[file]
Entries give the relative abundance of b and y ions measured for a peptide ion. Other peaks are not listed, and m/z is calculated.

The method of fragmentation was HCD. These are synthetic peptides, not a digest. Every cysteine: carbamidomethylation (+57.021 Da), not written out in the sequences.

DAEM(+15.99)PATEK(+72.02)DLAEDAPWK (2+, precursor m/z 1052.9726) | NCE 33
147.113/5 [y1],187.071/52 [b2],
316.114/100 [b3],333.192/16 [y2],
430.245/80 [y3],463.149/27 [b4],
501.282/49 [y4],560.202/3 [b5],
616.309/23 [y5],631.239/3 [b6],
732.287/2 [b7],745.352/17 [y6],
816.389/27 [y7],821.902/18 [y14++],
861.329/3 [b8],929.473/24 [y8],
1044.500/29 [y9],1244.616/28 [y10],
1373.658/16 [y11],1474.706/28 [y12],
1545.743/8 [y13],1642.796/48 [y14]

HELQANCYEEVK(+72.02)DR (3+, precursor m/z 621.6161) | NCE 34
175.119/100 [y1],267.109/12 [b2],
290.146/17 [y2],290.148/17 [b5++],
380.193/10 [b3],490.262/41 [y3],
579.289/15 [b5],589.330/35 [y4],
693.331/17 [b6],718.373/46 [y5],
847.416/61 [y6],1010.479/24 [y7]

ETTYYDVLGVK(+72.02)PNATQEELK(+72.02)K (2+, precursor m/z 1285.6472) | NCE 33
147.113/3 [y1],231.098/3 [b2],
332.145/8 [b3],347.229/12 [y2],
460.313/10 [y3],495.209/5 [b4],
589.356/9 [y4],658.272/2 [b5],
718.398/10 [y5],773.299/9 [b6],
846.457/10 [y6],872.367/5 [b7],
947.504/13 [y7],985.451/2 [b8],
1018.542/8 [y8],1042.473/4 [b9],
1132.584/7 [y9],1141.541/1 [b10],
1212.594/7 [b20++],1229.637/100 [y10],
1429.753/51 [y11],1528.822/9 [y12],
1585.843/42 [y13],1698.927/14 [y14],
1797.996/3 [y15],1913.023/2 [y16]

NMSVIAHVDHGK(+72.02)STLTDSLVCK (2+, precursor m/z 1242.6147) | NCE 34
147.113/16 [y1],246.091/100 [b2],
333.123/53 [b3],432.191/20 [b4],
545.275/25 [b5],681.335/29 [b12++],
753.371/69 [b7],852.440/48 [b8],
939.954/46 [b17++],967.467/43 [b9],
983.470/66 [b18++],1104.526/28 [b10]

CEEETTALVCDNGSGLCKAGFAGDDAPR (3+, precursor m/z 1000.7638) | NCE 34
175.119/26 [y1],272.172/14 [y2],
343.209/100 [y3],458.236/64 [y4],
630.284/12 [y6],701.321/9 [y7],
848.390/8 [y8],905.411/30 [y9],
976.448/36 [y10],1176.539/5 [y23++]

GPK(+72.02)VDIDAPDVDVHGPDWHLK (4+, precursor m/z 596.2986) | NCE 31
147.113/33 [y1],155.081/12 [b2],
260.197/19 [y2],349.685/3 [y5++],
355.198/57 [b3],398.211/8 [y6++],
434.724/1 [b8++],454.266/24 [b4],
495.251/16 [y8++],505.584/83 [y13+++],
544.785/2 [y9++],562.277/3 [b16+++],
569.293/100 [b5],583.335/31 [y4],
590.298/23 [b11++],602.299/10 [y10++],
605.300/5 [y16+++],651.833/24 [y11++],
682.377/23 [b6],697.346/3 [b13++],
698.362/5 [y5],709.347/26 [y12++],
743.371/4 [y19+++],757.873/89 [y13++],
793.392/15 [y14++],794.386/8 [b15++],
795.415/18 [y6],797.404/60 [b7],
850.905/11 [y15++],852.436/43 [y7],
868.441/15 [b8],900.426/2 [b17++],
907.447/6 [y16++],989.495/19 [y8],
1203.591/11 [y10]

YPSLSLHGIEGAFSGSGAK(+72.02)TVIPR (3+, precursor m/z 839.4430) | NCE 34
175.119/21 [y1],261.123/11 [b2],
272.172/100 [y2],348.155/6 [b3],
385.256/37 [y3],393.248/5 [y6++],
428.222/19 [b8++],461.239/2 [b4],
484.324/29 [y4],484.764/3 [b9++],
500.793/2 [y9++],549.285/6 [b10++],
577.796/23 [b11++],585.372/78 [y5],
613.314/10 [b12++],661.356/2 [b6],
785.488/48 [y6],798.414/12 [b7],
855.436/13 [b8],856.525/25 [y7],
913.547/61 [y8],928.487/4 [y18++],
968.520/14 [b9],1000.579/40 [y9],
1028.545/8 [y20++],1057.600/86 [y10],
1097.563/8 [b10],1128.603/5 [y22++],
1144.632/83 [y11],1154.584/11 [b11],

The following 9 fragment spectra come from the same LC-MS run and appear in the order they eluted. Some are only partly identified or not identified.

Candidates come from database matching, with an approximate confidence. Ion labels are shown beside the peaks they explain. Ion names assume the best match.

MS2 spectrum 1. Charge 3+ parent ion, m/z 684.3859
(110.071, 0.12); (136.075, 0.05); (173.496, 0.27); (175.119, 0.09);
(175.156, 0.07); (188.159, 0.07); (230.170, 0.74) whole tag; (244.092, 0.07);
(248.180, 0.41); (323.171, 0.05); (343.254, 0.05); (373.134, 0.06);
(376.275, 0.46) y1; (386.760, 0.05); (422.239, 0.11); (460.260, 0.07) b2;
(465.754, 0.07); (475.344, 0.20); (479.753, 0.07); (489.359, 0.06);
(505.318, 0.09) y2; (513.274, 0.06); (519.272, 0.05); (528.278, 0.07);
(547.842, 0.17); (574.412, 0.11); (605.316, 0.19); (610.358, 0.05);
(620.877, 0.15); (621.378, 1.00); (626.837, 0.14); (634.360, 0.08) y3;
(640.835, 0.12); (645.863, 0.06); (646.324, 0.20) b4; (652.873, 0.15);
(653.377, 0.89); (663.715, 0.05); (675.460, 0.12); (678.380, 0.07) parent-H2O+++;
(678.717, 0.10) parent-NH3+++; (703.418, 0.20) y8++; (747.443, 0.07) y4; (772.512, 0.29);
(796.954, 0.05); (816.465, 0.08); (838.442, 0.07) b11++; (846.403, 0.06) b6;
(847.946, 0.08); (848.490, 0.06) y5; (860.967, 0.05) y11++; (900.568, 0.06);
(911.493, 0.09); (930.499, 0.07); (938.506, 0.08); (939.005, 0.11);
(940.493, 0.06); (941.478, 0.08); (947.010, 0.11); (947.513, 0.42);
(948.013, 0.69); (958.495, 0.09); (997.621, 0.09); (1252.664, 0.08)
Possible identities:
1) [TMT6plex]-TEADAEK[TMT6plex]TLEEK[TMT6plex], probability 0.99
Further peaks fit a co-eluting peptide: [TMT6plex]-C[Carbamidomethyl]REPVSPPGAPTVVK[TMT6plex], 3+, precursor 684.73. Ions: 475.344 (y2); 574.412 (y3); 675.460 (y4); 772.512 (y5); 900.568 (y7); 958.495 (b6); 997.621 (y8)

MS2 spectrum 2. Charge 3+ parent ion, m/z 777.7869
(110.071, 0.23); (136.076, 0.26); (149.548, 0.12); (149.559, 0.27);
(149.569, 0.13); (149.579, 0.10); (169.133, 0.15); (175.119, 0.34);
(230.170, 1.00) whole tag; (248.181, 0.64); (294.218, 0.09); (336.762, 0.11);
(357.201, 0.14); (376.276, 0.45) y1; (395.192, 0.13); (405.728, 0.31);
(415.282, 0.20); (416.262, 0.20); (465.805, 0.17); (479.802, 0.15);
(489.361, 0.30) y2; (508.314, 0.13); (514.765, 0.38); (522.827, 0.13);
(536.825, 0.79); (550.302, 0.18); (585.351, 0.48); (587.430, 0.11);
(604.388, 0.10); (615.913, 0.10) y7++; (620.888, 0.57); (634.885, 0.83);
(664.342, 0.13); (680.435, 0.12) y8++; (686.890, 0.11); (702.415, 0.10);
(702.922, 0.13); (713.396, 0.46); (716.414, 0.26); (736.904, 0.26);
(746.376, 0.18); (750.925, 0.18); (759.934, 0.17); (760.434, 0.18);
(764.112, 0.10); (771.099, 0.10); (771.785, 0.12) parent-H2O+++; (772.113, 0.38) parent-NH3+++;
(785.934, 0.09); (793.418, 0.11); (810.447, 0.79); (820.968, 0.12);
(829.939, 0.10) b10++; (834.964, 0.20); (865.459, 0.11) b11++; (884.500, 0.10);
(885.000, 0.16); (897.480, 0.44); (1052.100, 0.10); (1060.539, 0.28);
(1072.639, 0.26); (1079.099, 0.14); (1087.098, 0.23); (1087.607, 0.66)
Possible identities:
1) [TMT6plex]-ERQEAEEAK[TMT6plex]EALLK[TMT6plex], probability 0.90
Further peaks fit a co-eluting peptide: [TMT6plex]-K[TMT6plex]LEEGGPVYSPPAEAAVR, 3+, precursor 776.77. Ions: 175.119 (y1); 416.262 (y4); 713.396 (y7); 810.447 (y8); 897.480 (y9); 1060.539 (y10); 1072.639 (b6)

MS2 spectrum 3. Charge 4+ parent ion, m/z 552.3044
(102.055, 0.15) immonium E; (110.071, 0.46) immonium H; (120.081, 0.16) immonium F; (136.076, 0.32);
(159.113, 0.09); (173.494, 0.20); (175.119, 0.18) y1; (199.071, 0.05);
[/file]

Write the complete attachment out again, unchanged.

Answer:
Entries give the relative abundance of b and y ions measured for a peptide ion. Other peaks are not listed, and m/z is calculated.

The method of fragmentation was HCD. These are synthetic peptides, not a digest. Every cysteine: carbamidomethylation (+57.021 Da), not written out in the sequences.

DAEM(+15.99)PATEK(+72.02)DLAEDAPWK (2+, precursor m/z 1052.9726) | NCE 33
147.113/5 [y1],187.071/52 [b2],
316.114/100 [b3],333.192/16 [y2],
430.245/80 [y3],463.149/27 [b4],
501.282/49 [y4],560.202/3 [b5],
616.309/23 [y5],631.239/3 [b6],
732.287/2 [b7],745.352/17 [y6],
816.389/27 [y7],821.902/18 [y14++],
861.329/3 [b8],929.473/24 [y8],
1044.500/29 [y9],1244.616/28 [y10],
1373.658/16 [y11],1474.706/28 [y12],
1545.743/8 [y13],1642.796/48 [y14]

HELQANCYEEVK(+72.02)DR (3+, precursor m/z 621.6161) | NCE 34
175.119/100 [y1],267.109/12 [b2],
290.146/17 [y2],290.148/17 [b5++],
380.193/10 [b3],490.262/41 [y3],
579.289/15 [b5],589.330/35 [y4],
693.331/17 [b6],718.373/46 [y5],
847.416/61 [y6],1010.479/24 [y7]

ETTYYDVLGVK(+72.02)PNATQEELK(+72.02)K (2+, precursor m/z 1285.6472) | NCE 33
147.113/3 [y1],231.098/3 [b2],
332.145/8 [b3],347.229/12 [y2],
460.313/10 [y3],495.209/5 [b4],
589.356/9 [y4],658.272/2 [b5],
718.398/10 [y5],773.299/9 [b6],
846.457/10 [y6],872.367/5 [b7],
947.504/13 [y7],985.451/2 [b8],
1018.542/8 [y8],1042.473/4 [b9],
1132.584/7 [y9],1141.541/1 [b10],
1212.594/7 [b20++],1229.637/100 [y10],
1429.753/51 [y11],1528.822/9 [y12],
1585.843/42 [y13],1698.927/14 [y14],
1797.996/3 [y15],1913.023/2 [y16]

NMSVIAHVDHGK(+72.02)STLTDSLVCK (2+, precursor m/z 1242.6147) | NCE 34
147.113/16 [y1],246.091/100 [b2],
333.123/53 [b3],432.191/20 [b4],
545.275/25 [b5],681.335/29 [b12++],
753.371/69 [b7],852.440/48 [b8],
939.954/46 [b17++],967.467/43 [b9],
983.470/66 [b18++],1104.526/28 [b10]

CEEETTALVCDNGSGLCKAGFAGDDAPR (3+, precursor m/z 1000.7638) | NCE 34
175.119/26 [y1],272.172/14 [y2],
343.209/100 [y3],458.236/64 [y4],
630.284/12 [y6],701.321/9 [y7],
848.390/8 [y8],905.411/30 [y9],
976.448/36 [y10],1176.539/5 [y23++]

GPK(+72.02)VDIDAPDVDVHGPDWHLK (4+, precursor m/z 596.2986) | NCE 31
147.113/33 [y1],155.081/12 [b2],
260.197/19 [y2],349.685/3 [y5++],
355.198/57 [b3],398.211/8 [y6++],
434.724/1 [b8++],454.266/24 [b4],
495.251/16 [y8++],505.584/83 [y13+++],
544.785/2 [y9++],562.277/3 [b16+++],
569.293/100 [b5],583.335/31 [y4],
590.298/23 [b11++],602.299/10 [y10++],
605.300/5 [y16+++],651.833/24 [y11++],
682.377/23 [b6],697.346/3 [b13++],
698.362/5 [y5],709.347/26 [y12++],
743.371/4 [y19+++],757.873/89 [y13++],
793.392/15 [y14++],794.386/8 [b15++],
795.415/18 [y6],797.404/60 [b7],
850.905/11 [y15++],852.436/43 [y7],
868.441/15 [b8],900.426/2 [b17++],
907.447/6 [y16++],989.495/19 [y8],
1203.591/11 [y10]

YPSLSLHGIEGAFSGSGAK(+72.02)TVIPR (3+, precursor m/z 839.4430) | NCE 34
175.119/21 [y1],261.123/11 [b2],
272.172/100 [y2],348.155/6 [b3],
385.256/37 [y3],393.248/5 [y6++],
428.222/19 [b8++],461.239/2 [b4],
484.324/29 [y4],484.764/3 [b9++],
500.793/2 [y9++],549.285/6 [b10++],
577.796/23 [b11++],585.372/78 [y5],
613.314/10 [b12++],661.356/2 [b6],
785.488/48 [y6],798.414/12 [b7],
855.436/13 [b8],856.525/25 [y7],
913.547/61 [y8],928.487/4 [y18++],
968.520/14 [b9],1000.579/40 [y9],
1028.545/8 [y20++],1057.600/86 [y10],
1097.563/8 [b10],1128.603/5 [y22++],
1144.632/83 [y11],1154.584/11 [b11],

The following 9 fragment spectra come from the same LC-MS run and appear in the order they eluted. Some are only partly identified or not identified.

Candidates come from database matching, with an approximate confidence. Ion labels are shown beside the peaks they explain. Ion names assume the best match.

MS2 spectrum 1. Charge 3+ parent ion, m/z 684.3859
(110.071, 0.12); (136.075, 0.05); (173.496, 0.27); (175.119, 0.09);
(175.156, 0.07); (188.159, 0.07); (230.170, 0.74) whole tag; (244.092, 0.07);
(248.180, 0.41); (323.171, 0.05); (343.254, 0.05); (373.134, 0.06);
(376.275, 0.46) y1; (386.760, 0.05); (422.239, 0.11); (460.260, 0.07) b2;
(465.754, 0.07); (475.344, 0.20); (479.753, 0.07); (489.359, 0.06);
(505.318, 0.09) y2; (513.274, 0.06); (519.272, 0.05); (528.278, 0.07);
(547.842, 0.17); (574.412, 0.11); (605.316, 0.19); (610.358, 0.05);
(620.877, 0.15); (621.378, 1.00); (626.837, 0.14); (634.360, 0.08) y3;
(640.835, 0.12); (645.863, 0.06); (646.324, 0.20) b4; (652.873, 0.15);
(653.377, 0.89); (663.715, 0.05); (675.460, 0.12); (678.380, 0.07) parent-H2O+++;
(678.717, 0.10) parent-NH3+++; (703.418, 0.20) y8++; (747.443, 0.07) y4; (772.512, 0.29);
(796.954, 0.05); (816.465, 0.08); (838.442, 0.07) b11++; (846.403, 0.06) b6;
(847.946, 0.08); (848.490, 0.06) y5; (860.967, 0.05) y11++; (900.568, 0.06);
(911.493, 0.09); (930.499, 0.07); (938.506, 0.08); (939.005, 0.11);
(940.493, 0.06); (941.478, 0.08); (947.010, 0.11); (947.513, 0.42);
(948.013, 0.69); (958.495, 0.09); (997.621, 0.09); (1252.664, 0.08)
Possible identities:
1) [TMT6plex]-TEADAEK[TMT6plex]TLEEK[TMT6plex], probability 0.99
Further peaks fit a co-eluting peptide: [TMT6plex]-C[Carbamidomethyl]REPVSPPGAPTVVK[TMT6plex], 3+, precursor 684.73. Ions: 475.344 (y2); 574.412 (y3); 675.460 (y4); 772.512 (y5); 900.568 (y7); 958.495 (b6); 997.621 (y8)

MS2 spectrum 2. Charge 3+ parent ion, m/z 777.7869
(110.071, 0.23); (136.076, 0.26); (149.548, 0.12); (149.559, 0.27);
(149.569, 0.13); (149.579, 0.10); (169.133, 0.15); (175.119, 0.34);
(230.170, 1.00) whole tag; (248.181, 0.64); (294.218, 0.09); (336.762, 0.11);
(357.201, 0.14); (376.276, 0.45) y1; (395.192, 0.13); (405.728, 0.31);
(415.282, 0.20); (416.262, 0.20); (465.805, 0.17); (479.802, 0.15);
(489.361, 0.30) y2; (508.314, 0.13); (514.765, 0.38); (522.827, 0.13);
(536.825, 0.79); (550.302, 0.18); (585.351, 0.48); (587.430, 0.11);
(604.388, 0.10); (615.913, 0.10) y7++; (620.888, 0.57); (634.885, 0.83);
(664.342, 0.13); (680.435, 0.12) y8++; (686.890, 0.11); (702.415, 0.10);
(702.922, 0.13); (713.396, 0.46); (716.414, 0.26); (736.904, 0.26);
(746.376, 0.18); (750.925, 0.18); (759.934, 0.17); (760.434, 0.18);
(764.112, 0.10); (771.099, 0.10); (771.785, 0.12) parent-H2O+++; (772.113, 0.38) parent-NH3+++;
(785.934, 0.09); (793.418, 0.11); (810.447, 0.79); (820.968, 0.12);
(829.939, 0.10) b10++; (834.964, 0.20); (865.459, 0.11) b11++; (884.500, 0.10);
(885.000, 0.16); (897.480, 0.44); (1052.100, 0.10); (1060.539, 0.28);
(1072.639, 0.26); (1079.099, 0.14); (1087.098, 0.23); (1087.607, 0.66)
Possible identities:
1) [TMT6plex]-ERQEAEEAK[TMT6plex]EALLK[TMT6plex], probability 0.90
Further peaks fit a co-eluting peptide: [TMT6plex]-K[TMT6plex]LEEGGPVYSPPAEAAVR, 3+, precursor 776.77. Ions: 175.119 (y1); 416.262 (y4); 713.396 (y7); 810.447 (y8); 897.480 (y9); 1060.539 (y10); 1072.639 (b6)

MS2 spectrum 3. Charge 4+ parent ion, m/z 552.3044
(102.055, 0.15) immonium E; (110.071, 0.46) immonium H; (120.081, 0.16) immonium F; (136.076, 0.32);
(159.113, 0.09); (173.494, 0.20); (175.119, 0.18) y1; (199.071, 0.05);